Posts Tagged 'Procrastination'

ProcrastiNation: Why We Eat Matzah on Passover

In preparation for Shabbat HaGadol I ask myself, why do we eat Matzah on Passover? As we read in the Haggadah:

Because the dough of our fathers did not have time to become leavened before the King of the kings, the Holy One, blessed be God, revealed God’s self to them and redeemed them. Thus it is said: “They baked Matzah-cakes from the dough that they had brought out of Egypt, because it was not leavened; for they had been driven out of Egypt and could not delay, and they had also not prepared any [other] provisions.” (DIY Haggadah)

So when the time came for them to leave they did not delay, but that final plague was not the first time they heard of their pending exodus. Moshe came and told the slaves of the plan to leave Egypt. It seems as though the Israelites were surprised by the exodus. Or is it that they doubted that it was possible? You would think that they would have prepared some provisions. Maybe some bagels for the trip, they travel quite well. Can you even imagine what our Passover brunch spread would have been like? But that is not the case. We are stuck eating Matzah.

It seems that Pharaoh was not alone in doubting that God would redeem the people from their bondage. While we call it the bread of affliction, the affliction in question seems to be procrastination. The slaves procrastinated in getting ready to leave the world they knew. We all can relate. On a mundane level we all run late and wait until the last-minute to get things done. But on a deeper level we are all a little slow in working to be the change that we want to see in the world. As the expression goes, failure to prepare is preparing to fail. As we eat this “bread of procrastination” we should liberate ourselves from habits of being a “ProcrastiNation”. As quoted by MLK in his moving Letter from a Birmingham Jail, “justice too long delayed is justice denied.” We must believe, plan, and move swiftly to free our world from injustice. Eating Matzah reminds us not to delay.


Do Not Linger

In Vayera, this week’s Torah portion, we read about the destruction of Sodom. There we read:

15 And when the morning arose, then the angels hastened Lot, saying: ‘Arise, take your wife, and your two daughters that are here; lest you be swept away in the iniquity of the city.’ 16 But he lingered; and the men laid hold upon his hand, and upon the hand of his wife, and upon the hand of his two daughters; the Lord being merciful unto him. And they brought him forth, and set him without the city. 17 And it came to pass, when they had brought them forth abroad, that he said: ‘Escape for your life; look not behind you, neither stay in all the Plain; escape to the mountain, lest you be swept away.’

Here Lot and his family are being told to get out of there and not to linger. And as we all know Lot’s wife does turn around and is turned into a Pillar of Salt. Lot’s daughters fear that world has been destroyed. As compared to their mother who seems to linger these young women shift into gear and set a twisted plan to save the world. They intoxicate their father and get him to sleep with them. They bear Moav and Amon. The Israelites are instructed not to marry people from these two tribes. Later on in the Book of Ruth we learn that indeed Boaz marries Ruth a Moabite. Their children are the progenitors of the David and in turn the  line of the Messiah.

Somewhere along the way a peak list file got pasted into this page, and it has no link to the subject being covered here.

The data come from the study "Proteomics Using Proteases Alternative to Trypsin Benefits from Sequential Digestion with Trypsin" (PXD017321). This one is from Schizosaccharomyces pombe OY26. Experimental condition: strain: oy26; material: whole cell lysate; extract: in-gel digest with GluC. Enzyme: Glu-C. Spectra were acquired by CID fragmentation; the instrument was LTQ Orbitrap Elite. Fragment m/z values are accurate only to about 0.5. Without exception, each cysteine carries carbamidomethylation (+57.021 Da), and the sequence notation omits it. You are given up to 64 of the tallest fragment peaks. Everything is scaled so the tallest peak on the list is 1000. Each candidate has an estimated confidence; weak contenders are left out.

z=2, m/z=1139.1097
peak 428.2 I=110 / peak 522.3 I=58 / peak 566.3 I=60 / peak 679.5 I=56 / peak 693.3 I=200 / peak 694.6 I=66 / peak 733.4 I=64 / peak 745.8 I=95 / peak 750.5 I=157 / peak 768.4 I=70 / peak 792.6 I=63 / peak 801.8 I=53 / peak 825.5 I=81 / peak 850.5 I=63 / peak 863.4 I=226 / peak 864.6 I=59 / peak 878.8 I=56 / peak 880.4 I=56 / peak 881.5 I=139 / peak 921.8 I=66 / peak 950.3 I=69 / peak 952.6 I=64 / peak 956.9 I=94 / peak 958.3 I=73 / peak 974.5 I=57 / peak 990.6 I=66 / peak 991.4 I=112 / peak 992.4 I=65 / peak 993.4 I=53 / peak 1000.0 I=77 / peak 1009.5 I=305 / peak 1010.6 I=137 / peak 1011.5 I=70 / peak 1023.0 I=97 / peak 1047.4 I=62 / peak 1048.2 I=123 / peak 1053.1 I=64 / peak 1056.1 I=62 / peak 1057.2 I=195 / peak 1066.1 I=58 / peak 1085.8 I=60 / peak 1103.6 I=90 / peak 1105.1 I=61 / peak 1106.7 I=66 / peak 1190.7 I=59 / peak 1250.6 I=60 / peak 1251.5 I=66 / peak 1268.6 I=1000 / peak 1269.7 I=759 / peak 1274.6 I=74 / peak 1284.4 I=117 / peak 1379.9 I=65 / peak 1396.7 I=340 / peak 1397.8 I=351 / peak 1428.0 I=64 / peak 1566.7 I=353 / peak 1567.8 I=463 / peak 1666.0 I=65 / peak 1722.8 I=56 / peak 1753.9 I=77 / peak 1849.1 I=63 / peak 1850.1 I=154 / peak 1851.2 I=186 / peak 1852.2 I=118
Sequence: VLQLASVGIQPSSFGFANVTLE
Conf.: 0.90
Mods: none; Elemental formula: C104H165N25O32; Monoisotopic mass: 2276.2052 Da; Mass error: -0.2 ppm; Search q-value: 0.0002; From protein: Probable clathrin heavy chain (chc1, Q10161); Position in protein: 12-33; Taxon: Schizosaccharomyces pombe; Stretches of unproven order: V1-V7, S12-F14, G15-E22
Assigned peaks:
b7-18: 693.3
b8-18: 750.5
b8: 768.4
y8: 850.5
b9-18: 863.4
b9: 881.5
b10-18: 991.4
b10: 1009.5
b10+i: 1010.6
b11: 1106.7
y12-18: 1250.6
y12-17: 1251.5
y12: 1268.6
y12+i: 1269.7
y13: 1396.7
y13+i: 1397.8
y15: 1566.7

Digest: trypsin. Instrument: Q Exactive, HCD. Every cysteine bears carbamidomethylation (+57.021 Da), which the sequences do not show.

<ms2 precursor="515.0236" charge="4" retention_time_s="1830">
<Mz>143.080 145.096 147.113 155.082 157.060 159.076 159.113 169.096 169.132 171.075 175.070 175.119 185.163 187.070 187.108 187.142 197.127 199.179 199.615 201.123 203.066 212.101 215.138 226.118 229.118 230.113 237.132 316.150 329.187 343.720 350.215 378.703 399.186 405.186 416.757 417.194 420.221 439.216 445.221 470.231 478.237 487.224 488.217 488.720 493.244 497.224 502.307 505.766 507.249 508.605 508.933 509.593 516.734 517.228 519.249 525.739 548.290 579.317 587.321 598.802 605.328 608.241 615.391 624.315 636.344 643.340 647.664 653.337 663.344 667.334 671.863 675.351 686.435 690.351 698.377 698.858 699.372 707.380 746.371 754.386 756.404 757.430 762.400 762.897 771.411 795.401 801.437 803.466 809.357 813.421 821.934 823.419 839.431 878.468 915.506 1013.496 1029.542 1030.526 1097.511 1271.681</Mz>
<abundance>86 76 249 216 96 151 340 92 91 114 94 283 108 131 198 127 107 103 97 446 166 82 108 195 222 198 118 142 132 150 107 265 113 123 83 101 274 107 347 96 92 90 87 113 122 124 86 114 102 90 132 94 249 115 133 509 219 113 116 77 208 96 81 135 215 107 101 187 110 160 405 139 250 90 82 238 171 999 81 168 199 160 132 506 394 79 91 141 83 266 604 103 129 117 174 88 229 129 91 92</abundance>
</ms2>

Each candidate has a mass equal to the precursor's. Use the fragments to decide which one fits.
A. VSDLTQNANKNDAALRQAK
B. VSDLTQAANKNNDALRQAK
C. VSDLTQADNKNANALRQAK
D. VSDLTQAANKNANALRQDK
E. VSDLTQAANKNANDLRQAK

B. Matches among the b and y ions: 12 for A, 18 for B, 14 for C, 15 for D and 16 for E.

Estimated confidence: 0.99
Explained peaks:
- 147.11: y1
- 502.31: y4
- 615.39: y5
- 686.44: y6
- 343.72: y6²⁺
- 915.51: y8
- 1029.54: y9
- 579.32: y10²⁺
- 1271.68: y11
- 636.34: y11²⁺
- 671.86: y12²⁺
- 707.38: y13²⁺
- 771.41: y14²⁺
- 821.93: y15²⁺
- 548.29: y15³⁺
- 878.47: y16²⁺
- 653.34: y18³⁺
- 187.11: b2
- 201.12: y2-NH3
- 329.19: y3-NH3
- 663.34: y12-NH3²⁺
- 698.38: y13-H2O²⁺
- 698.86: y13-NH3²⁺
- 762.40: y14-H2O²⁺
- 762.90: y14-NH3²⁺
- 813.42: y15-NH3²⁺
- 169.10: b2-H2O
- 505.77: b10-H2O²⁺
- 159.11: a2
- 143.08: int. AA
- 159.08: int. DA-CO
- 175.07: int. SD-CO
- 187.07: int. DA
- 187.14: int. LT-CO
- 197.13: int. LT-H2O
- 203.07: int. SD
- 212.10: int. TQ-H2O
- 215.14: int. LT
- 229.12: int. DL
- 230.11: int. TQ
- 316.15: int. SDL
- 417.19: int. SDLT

In the 12th of Rambam’s 13 principles of faith we read:

I believe with complete faith in the coming of Messiah, and although he may tarry, nevertheless, I wait every day for him to come.

It is noteworthy that the word “tarry” shares the same root as the word in our Torah portion for lingered וַיִּתְמַהְמָהּ .  What does it mean that Lot is instructed to not tarry, but in the end the Messiah who is ultimately descended from him will linger? What do we make of this?

This seems to point to a basic human trait. We all love to procrastinate ( see Matzah here). I am not alone in realizing that I often will wait until that last-minute and then pull the all-nighter to get the job done. It seems only just that our ultimate salvation will be held up doing the same.

Temperamental Drink

In Pinchas, this week’s Torah portion, we read about all of the sacrifices. Starting with the Tamid, daily sacrifices, through the Shabbat, Rosh Hodesh, and all of the festivals we learn about all of the offerings. There about  the Tamid sacrifice we read;

And the drink-offering thereof shall be the fourth part of a hin for the one lamb; in the holy place you shall pour out a drink-offering of strong drink to the Lord. (Numbers 28:7)

What is this ” strong drink ” and why does this sacrifice need it?  On this Rashi  writes,” This is wine that intoxicates,to the exclusion of wine that comes directly from the wine-press. This daily sacrifice needs fermented wine, and not just grape juice. But what is the significance of fermented over juice?

I think it is interesting to realize that you cannot just whip up some wine. Fermentation demands preparation. Passover is s holiday during which we commemorate our not having planned ahead. We did not leave time for the bread to ferment. We procrastinated and now we are left with Matzah. In many respects I believe that we are the procrastiNation. In contrast to the Matzah, with the daily sacrifice they were instructed to make the needed preparation. To me it seems like an interesting lesson in the importance of planning ahead.  In terms of planning all I can say is that I married well. I know that my personal temperament is to shoot from the hip, but I know that this is something that I need to work on every day. For me planning is a daily sacrifice.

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